Separate species that live in radically different environments don't necessarily also have different ecological niches. This is the finding of a study investigating the accuracy of current statistical tests that use models of geographic distributions to infer changes in environmental requirements.
In a new study published in the journal Systematic Biology, a model simulating the distributions of two imaginary species with identical environmental requirements, or ecological niches, was created. The model was tested to determine whether a variety of ecological niche modeling methods would correctly infer that the environmental requirements of the two species were identical. In cases where environments were similar or only moderately different, many tests correctly inferred that the environmental requirements of two species were identical, but in the case of radically different environments, the results were biased toward suggesting different environmental requirements.
"If you have two separate populations that occupy different environments, what the study shows is that under some conditions, that observation is really useful and strongly suggests, for example, that you could re-introduce one population into the range of another," said the study's author William Godsoe, a postdoctoral fellow at the National Institute for Mathematical and Biological Synthesis (NIMBioS), an NSF-supported math and biology institute at the University of Tennessee, Knoxville.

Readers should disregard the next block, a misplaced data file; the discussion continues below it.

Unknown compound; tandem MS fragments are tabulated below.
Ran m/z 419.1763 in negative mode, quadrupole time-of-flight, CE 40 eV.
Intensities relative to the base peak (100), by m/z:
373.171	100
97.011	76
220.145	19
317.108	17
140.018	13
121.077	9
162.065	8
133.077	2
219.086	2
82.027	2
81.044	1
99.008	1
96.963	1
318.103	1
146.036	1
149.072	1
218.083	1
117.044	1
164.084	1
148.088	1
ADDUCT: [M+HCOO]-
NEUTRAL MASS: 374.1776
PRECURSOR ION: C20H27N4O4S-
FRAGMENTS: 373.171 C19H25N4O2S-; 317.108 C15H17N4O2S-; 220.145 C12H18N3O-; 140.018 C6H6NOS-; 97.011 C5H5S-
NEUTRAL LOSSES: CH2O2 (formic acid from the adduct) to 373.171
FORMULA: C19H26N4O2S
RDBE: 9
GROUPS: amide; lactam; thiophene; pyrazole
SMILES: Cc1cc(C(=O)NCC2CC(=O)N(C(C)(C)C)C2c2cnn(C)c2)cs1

"But the fact that the two populations live in different environments could be a trivial observation and lead to erroneous conclusions. For example, you might infer that the two populations have different environmental requirements, suggesting that reintroducing one species into the other wouldn't work, when in fact it could," Godsoe said.
The findings have important implications for understanding the relationship between the environmental requirements of a species -- its niche -- and its geographic distribution.
"There is a growing interest in using data on the geographic distributions of a species. This study clarifies the conditions under which distribution data can mislead us, and in the future, this might help us make better management decisions about a species," Godsoe explained.
The National Institute for Mathematical and Biological Synthesis (NIMBioS) brings together researchers from around the world to collaborate across disciplinary boundaries to investigate solutions to basic and applied problems in the life sciences. NIMBioS is sponsored by the National Science Foundation, the U.S. Department of Homeland Security, and the U.S. Department of Agriculture with additional support from The University of Tennessee, Knoxville.
The above post is reprinted from materials provided by National Institute for Mathematical and Biological Synthesis (NIMBioS). Note: Materials may be edited for content and length.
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